• As Richard Stallman once said, Open Source is like havin a pie recipe and sharing it with your friends (you wouldn’t want any money for that). But the problem with proprietary software is that sooner or later your friend will ask you for a copy and the dilema is whether or not to copy the software and break the license. Stallman gave 2 solutions : either have no friends at all or use Open Source software

    As for the Microsoft Open Source projects in my opinion this is just the big guys trying to follow up the latest trends. Don’t think that it would ever be in their interest to develop something within a community of developers , especially when they couldn’t charge $$$ for it.

    • @Karol: Thanx! You can get my apple pie recipe for free and I promise you it is delicious. Regarding the Microsoft initiatives I have decided to stay curious. And this also means that I am still curious about their motivation.

  • Microsoft is already known from the fact that they show up at the party as the last ones but get most of the cake. I will leave it unspoken for now and wait what happens. I’m also curious.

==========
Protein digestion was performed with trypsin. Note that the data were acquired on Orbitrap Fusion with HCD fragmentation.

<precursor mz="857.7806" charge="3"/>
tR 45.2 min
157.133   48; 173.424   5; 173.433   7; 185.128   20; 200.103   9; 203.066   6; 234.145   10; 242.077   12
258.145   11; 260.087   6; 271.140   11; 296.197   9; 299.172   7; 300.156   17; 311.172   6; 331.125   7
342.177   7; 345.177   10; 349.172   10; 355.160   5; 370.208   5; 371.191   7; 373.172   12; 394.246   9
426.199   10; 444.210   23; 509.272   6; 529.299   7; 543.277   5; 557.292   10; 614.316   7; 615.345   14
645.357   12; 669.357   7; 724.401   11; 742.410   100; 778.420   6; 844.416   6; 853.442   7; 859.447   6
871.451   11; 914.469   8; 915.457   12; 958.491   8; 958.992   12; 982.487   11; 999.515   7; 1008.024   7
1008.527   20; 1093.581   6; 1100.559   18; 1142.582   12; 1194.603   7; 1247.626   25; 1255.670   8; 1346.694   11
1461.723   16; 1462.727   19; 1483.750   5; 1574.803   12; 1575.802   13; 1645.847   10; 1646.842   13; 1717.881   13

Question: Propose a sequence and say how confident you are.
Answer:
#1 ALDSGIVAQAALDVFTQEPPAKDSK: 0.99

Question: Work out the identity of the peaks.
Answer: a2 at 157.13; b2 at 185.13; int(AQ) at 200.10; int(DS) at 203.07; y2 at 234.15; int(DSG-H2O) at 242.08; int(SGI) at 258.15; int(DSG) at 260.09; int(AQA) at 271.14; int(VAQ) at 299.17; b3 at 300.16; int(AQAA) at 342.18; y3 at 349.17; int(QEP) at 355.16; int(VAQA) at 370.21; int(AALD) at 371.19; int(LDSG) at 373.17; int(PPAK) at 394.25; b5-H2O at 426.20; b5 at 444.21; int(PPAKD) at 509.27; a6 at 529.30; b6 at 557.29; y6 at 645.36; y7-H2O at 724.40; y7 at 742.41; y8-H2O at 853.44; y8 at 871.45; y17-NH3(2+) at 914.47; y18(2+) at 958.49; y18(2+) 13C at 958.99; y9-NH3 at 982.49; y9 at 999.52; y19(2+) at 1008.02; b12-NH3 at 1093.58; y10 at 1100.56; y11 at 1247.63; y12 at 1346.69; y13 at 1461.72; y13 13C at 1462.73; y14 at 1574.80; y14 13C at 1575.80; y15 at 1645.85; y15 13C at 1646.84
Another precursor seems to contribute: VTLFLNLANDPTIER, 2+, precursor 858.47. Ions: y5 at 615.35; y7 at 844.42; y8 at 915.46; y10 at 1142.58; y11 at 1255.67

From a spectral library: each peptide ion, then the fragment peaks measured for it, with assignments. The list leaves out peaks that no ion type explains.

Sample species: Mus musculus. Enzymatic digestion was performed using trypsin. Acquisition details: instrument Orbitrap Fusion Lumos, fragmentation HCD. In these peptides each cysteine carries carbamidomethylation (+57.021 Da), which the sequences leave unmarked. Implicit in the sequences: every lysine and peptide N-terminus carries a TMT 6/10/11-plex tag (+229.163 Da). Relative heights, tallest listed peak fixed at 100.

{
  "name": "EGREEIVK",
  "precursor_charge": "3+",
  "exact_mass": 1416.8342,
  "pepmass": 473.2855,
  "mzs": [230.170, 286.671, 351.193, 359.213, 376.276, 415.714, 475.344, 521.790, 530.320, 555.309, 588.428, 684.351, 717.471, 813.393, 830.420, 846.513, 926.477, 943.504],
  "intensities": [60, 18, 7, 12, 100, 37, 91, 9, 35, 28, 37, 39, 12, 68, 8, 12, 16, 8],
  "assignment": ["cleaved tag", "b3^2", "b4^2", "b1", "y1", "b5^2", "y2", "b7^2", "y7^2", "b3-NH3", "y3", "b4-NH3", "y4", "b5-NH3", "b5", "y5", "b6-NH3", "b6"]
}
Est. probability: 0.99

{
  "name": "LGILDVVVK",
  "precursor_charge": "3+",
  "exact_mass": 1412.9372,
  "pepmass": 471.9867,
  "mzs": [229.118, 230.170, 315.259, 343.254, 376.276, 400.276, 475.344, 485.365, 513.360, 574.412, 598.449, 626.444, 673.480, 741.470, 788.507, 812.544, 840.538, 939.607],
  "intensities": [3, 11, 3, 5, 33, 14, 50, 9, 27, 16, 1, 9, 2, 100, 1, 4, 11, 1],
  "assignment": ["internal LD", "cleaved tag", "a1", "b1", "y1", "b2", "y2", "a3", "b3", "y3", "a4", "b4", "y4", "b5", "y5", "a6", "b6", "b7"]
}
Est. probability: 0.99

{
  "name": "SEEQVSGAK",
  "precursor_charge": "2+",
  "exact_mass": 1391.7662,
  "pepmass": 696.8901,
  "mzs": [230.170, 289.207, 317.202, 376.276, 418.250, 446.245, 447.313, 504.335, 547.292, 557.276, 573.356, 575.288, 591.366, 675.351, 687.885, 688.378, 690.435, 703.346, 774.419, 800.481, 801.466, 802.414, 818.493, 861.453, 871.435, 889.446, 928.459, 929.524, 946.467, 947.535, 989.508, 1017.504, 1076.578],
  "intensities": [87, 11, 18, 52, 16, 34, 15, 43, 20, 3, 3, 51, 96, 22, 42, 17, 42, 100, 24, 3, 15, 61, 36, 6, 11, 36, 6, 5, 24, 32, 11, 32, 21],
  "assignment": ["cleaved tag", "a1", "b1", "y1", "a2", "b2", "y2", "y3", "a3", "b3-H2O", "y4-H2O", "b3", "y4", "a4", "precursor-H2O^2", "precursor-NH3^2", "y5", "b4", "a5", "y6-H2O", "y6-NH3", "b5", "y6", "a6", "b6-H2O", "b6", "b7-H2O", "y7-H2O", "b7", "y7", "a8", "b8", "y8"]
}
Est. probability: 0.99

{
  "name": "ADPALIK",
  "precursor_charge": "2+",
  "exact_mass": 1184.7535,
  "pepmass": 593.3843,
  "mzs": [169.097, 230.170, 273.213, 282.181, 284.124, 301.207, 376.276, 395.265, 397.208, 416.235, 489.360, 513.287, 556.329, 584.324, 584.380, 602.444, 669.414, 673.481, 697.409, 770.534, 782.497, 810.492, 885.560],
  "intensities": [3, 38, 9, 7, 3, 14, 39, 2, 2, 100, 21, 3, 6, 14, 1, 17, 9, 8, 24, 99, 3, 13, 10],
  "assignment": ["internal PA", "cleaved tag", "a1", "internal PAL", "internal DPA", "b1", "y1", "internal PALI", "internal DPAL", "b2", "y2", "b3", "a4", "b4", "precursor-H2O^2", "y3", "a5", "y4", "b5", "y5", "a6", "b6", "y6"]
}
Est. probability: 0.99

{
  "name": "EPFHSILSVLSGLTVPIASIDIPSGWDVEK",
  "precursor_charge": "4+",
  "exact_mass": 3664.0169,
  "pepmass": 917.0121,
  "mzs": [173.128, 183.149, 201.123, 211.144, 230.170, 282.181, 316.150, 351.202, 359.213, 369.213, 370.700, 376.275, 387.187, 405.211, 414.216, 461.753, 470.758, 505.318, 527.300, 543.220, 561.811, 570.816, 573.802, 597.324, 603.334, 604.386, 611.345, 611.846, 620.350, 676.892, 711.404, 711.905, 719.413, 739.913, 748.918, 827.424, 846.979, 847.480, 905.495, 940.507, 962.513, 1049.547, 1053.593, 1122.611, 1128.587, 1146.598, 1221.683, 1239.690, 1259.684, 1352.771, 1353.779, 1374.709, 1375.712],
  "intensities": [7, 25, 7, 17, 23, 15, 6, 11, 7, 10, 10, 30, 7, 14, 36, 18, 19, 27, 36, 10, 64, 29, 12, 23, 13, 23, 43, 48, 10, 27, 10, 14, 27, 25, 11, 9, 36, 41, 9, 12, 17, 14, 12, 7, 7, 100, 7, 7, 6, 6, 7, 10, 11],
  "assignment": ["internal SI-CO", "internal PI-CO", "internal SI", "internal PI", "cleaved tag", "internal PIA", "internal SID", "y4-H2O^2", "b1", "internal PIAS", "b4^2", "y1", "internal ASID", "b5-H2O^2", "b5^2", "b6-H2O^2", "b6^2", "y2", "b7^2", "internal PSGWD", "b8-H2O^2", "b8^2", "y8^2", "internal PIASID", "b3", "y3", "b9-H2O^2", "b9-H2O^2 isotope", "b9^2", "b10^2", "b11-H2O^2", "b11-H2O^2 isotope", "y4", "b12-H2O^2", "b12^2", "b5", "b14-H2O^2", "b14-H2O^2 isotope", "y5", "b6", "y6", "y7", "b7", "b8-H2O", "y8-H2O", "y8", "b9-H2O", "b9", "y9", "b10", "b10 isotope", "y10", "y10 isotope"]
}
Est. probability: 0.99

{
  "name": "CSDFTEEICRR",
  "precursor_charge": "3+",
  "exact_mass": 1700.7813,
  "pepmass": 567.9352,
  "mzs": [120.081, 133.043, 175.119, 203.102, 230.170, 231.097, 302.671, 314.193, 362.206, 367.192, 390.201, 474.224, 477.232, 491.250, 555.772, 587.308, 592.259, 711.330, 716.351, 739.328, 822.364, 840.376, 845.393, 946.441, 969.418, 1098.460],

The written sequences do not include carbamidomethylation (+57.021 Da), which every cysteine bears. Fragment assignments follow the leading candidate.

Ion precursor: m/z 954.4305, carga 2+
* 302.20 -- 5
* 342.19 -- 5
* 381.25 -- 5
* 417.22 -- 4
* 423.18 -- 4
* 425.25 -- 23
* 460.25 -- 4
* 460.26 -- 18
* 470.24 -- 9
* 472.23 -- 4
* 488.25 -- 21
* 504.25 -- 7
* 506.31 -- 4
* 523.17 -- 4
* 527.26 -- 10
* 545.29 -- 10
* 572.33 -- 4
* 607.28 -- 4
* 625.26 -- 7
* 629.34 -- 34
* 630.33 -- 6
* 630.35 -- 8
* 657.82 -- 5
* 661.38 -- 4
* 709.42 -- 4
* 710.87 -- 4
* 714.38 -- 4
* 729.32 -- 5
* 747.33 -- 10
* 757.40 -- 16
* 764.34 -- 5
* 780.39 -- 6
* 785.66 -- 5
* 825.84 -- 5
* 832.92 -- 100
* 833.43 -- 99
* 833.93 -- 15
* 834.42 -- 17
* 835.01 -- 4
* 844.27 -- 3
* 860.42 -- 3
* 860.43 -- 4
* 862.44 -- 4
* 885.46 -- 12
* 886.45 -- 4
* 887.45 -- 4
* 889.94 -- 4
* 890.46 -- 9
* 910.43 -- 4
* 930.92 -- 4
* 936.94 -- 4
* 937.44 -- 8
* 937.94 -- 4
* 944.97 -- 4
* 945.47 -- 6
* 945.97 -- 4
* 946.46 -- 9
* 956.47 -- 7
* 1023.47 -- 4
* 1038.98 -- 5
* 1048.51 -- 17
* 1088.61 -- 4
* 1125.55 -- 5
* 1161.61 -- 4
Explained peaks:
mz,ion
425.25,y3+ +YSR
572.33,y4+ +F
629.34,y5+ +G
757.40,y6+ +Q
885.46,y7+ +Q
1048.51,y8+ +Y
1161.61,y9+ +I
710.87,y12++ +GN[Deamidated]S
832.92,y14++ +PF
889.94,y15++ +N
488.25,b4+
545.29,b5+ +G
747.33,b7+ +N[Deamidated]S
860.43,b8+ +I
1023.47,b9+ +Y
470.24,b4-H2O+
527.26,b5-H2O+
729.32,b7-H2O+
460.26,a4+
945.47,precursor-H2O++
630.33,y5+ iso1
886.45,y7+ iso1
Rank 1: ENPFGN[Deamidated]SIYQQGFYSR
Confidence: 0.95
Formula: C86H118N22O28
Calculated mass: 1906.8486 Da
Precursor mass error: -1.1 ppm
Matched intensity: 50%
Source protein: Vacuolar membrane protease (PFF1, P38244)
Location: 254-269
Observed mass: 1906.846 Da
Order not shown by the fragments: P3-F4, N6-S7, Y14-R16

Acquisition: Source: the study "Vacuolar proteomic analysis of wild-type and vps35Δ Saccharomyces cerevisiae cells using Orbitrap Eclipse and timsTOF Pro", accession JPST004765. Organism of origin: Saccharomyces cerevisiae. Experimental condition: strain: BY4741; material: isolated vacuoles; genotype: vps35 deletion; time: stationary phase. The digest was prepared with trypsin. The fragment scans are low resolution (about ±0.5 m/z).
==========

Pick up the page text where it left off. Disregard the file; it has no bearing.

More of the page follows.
It’s also good to mention that Open Source is not only software. Creative Commons licenses allow other types of intellectual properties to be protected under the ‘Some rights reserved’ copyright terms (as the opposite to the ‘All rights reserved’). It moves Open Source to a higher level. It gives people like authors, artists or scientists a chance to make their work more open and benefit from it like Open Source software does.

    • @Kuba: As always to the point feed back, thanks. I fully agree that the Creative Commons initiative is a good way to share other things apart from software as well.

  • Microsoft is already known from the fact that they show up at the party as the last ones but get most of the cake. I will leave it unspoken for now and wait what happens. I’m also curious.